• Mel
  • 03-10-12

Can the Human Heart Be Pragmatic?

If Rene Descartes wrote a modern-day murder mystery it would probably read something like this. But, while Descartes had a lifetime to prove his mathematic and philosophical theories, time is ticking down for brilliant mathematician Suspect X...and there are some variables he cannot guarantee.

For me, this one fell into the category of *Pleasant Surprises*. It languished in my library while I read and listened to books that were supposed to be blockbusters. In hindsight, it would have been a better use of time than listening to that big "first novel for adults" from a famous author. Devotion of Suspect X is a well-written, original concept that defies even the best of the armchair gumshoes' abilities; it demands your interest, then keeps your mind spinning for days after you've finished. Not only does it leave you trying to re-trace some of the events, look for what you missed, it also leaves you pondering the capacity of human nature and determination--*quantifying and qualifying*.
"Sometimes a person just needs to exist to be someone's personal savior."

The narrator read each character in the same manner; being unfamiliar with Japanese names (or ignorance of), I was pulled a little out of the story at times determining which character was speaking until I got with the flow. Nothing I would fault the author or narrator with--just a note to pay attention closely if you have a tendancy to listen only halfway (sometimes) while you multi-task. This is one of those stories that picks up speed, then really picks up speed. If it were a movie, it would build to an unsuspected climax -- and the screen would abruptly go black. Powerful and surprising.

20 of 24 people found this review helpful

  • Overall
    5 out of 5 stars
  • Performance
    5 out of 5 stars
  • Story
    4 out of 5 stars
  • MarissaB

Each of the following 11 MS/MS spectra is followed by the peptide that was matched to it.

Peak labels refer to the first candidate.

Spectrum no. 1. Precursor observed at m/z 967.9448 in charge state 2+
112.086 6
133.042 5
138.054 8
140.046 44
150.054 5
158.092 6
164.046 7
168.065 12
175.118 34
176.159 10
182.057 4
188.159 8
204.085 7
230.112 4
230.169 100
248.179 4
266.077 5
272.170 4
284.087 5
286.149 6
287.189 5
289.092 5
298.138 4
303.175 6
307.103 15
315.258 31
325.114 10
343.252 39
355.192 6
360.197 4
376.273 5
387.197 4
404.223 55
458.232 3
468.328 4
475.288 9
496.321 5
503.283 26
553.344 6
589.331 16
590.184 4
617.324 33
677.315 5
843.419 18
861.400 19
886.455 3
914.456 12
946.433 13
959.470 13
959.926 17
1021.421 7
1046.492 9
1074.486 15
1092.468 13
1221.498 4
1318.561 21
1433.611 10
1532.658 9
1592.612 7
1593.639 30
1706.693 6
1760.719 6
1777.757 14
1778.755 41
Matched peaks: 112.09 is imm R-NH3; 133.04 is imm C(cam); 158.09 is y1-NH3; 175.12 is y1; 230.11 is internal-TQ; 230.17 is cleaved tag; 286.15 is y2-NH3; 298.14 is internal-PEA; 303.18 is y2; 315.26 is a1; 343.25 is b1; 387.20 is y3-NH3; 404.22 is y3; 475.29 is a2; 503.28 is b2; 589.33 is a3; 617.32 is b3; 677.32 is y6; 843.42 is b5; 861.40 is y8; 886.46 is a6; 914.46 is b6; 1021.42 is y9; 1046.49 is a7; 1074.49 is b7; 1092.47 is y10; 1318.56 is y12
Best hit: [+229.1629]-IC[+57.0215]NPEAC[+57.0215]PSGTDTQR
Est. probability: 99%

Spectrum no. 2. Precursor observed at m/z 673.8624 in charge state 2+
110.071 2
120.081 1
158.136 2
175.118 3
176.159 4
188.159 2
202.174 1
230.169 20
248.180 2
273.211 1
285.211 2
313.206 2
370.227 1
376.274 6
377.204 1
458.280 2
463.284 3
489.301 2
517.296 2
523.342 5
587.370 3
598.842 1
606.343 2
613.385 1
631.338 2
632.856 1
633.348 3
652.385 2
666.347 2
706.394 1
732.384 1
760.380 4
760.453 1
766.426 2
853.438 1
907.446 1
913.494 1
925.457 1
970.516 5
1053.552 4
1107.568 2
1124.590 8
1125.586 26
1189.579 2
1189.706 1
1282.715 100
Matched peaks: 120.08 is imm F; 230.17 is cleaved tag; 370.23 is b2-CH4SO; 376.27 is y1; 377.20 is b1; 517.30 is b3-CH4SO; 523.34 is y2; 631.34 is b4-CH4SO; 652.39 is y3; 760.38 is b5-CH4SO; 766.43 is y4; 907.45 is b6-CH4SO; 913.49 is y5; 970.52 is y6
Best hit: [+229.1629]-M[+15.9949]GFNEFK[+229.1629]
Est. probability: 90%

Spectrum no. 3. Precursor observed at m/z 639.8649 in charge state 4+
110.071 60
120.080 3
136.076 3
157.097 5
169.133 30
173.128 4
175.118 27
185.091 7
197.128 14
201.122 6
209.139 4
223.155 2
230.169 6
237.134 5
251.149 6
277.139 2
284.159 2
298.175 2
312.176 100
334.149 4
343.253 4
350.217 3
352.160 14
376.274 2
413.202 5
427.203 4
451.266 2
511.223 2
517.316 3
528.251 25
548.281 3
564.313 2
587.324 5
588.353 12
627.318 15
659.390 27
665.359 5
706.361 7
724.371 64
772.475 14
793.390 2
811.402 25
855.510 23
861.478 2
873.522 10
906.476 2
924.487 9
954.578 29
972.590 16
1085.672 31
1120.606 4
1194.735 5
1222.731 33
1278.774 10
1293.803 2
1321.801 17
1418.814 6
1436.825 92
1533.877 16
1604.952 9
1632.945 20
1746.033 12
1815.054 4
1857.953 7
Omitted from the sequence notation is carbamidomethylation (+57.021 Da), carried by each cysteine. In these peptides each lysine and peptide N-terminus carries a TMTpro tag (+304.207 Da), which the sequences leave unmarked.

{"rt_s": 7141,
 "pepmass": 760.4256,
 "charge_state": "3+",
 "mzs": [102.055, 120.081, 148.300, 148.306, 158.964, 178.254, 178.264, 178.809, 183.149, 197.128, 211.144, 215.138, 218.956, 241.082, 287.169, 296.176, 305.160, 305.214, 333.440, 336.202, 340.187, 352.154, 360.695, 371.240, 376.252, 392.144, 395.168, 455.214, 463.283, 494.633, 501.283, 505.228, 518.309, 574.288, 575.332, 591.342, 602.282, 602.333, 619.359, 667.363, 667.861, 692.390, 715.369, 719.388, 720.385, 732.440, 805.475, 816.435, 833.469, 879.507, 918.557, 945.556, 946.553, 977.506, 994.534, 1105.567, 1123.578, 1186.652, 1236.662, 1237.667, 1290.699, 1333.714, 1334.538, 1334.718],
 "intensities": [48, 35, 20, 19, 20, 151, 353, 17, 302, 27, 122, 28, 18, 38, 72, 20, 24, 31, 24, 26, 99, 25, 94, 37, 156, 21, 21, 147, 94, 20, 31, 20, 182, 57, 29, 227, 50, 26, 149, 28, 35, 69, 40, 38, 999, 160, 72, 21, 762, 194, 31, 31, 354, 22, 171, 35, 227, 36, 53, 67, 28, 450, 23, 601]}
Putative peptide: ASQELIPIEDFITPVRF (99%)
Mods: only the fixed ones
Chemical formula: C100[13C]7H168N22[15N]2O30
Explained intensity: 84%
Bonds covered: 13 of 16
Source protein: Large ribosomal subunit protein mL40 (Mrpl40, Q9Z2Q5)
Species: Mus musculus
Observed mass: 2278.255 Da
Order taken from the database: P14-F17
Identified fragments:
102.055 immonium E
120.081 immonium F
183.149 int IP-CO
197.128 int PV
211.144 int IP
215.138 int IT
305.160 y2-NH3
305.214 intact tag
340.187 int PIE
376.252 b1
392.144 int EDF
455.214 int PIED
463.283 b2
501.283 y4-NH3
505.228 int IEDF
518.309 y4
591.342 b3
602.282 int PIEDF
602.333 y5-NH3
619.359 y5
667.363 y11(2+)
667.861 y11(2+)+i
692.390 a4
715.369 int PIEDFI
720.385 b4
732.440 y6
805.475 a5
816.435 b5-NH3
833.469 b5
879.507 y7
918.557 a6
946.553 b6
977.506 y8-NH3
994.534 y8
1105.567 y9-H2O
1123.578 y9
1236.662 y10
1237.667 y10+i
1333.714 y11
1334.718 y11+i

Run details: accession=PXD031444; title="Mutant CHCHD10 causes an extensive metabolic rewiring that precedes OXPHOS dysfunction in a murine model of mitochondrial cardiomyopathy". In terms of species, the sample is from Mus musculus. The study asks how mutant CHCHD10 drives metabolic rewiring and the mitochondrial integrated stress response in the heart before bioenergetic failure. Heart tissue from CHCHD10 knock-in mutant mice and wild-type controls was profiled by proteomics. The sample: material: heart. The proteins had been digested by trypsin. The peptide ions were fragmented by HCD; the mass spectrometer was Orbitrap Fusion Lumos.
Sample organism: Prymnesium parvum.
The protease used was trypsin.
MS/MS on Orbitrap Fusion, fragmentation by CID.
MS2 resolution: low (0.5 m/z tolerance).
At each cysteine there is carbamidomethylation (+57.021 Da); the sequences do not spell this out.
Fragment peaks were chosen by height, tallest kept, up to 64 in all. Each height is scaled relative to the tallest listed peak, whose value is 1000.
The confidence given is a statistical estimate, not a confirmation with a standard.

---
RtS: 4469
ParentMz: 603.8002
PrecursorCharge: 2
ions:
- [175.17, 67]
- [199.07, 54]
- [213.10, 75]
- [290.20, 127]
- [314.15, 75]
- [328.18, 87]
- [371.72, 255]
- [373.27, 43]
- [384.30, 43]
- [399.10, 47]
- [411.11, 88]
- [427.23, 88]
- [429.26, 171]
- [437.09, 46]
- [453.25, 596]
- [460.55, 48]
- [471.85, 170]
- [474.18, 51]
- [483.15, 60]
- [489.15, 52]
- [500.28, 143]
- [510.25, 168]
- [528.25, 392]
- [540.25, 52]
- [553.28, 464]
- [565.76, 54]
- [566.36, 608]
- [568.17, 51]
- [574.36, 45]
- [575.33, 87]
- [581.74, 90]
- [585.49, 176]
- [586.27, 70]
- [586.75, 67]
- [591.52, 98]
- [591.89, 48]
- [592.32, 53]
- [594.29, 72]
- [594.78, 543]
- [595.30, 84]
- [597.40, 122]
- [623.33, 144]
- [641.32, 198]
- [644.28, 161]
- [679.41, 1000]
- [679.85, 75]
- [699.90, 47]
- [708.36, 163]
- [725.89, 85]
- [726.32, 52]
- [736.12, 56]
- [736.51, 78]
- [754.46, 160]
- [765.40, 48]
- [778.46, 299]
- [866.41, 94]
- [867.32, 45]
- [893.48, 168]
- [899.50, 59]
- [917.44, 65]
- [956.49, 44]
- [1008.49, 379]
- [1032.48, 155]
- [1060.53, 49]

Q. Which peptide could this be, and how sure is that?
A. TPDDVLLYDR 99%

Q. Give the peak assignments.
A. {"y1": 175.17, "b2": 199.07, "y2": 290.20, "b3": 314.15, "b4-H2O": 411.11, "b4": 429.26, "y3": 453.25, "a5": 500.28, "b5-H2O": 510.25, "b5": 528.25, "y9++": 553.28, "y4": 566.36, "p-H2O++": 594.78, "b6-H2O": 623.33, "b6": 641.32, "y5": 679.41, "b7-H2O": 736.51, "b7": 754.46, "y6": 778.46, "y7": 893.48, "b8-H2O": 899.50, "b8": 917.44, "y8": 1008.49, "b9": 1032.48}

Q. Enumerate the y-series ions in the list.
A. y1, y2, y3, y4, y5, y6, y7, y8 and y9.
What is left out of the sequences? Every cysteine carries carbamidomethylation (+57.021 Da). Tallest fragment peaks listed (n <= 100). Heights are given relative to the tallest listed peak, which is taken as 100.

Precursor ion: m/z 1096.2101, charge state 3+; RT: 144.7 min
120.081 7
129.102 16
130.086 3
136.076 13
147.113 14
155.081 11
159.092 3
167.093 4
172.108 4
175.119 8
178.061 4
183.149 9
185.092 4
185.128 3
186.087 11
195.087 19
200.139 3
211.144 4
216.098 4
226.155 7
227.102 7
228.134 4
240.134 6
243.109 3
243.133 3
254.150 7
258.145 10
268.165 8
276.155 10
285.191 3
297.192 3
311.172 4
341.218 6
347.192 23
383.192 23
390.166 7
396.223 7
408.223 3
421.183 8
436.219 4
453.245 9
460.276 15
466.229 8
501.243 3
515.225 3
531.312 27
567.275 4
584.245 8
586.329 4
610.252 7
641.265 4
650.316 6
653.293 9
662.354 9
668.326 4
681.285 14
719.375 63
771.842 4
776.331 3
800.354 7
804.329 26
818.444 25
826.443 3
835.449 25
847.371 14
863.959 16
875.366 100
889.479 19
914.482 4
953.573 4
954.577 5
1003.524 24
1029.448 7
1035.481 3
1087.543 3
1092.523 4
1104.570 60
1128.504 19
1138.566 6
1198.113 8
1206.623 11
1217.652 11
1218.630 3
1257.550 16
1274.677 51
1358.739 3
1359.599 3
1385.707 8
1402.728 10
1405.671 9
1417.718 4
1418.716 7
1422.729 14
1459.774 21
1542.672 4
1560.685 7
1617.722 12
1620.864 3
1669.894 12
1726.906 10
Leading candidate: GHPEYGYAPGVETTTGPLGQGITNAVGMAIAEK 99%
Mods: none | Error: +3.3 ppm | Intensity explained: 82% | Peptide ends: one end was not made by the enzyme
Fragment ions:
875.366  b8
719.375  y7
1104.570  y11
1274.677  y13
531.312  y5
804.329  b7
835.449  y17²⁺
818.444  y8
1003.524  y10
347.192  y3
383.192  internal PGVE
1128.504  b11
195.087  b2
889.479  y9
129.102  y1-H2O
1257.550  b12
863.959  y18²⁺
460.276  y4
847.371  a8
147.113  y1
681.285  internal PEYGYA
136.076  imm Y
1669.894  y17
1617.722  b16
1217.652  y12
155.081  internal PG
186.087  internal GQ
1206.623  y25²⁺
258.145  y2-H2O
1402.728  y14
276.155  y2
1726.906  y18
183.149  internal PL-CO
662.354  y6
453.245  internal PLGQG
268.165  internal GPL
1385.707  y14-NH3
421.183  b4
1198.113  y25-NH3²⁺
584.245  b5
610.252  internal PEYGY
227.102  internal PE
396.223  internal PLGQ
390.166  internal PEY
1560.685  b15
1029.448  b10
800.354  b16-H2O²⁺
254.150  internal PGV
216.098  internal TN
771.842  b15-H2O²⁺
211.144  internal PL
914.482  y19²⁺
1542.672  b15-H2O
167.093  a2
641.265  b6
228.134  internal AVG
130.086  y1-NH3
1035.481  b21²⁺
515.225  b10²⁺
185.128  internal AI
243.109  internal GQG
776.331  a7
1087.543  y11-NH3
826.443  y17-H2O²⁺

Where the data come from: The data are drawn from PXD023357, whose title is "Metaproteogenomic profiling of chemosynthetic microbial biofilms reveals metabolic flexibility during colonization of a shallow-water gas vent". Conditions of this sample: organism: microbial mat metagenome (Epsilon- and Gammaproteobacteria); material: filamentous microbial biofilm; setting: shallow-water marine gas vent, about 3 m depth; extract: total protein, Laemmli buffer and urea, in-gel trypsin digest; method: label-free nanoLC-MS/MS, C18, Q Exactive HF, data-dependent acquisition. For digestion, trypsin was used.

• 12-10-11

Sad ending.

I can understand why this won an award in Japan. The story is very much of that culture. I enjoyed it tremendously, even though the ending was not a happy one. Very character driven, this story is engrossing.

3 of 3 people found this review helpful

  • Overall
    5 out of 5 stars
  • Susan
  • 23-02-11

Wonderful mystery, wonderfully told

It's disappointing to find so many current mysteries end up not being mysterious at all but rather some deranged serial/psycho killer. This brilliant little piece is original and thoughtful. The dialogue is pitch perfect, the characters, believable. More like this please!

6 of 7 people found this review helpful

  • Overall
    4 out of 5 stars
  • John
  • 01-04-11

Fun read

I thoroughly enjoyed this book. Narration was good, and the story was interesting, with some quirky characters and a good plot. I wouldn't call it "fast paced", but it is perfectly paced for the story and it's running themes. I like crime-fiction and this was different enough to be a pleasant find in a crowded genre.

5 of 6 people found this review helpful

  • Overall
    5 out of 5 stars
  • Terry
  • 17-02-11

The best book I have ever had read to me!

I have been an Audible.com member for a couple of months and have about 10 books under my belt. Including the trilogy by Larsson, some Vince Flynn, James Patterson, and few other motivational titles. This one was by far my favorite and kept me entertained thoroughly.

10 of 13 people found this review helpful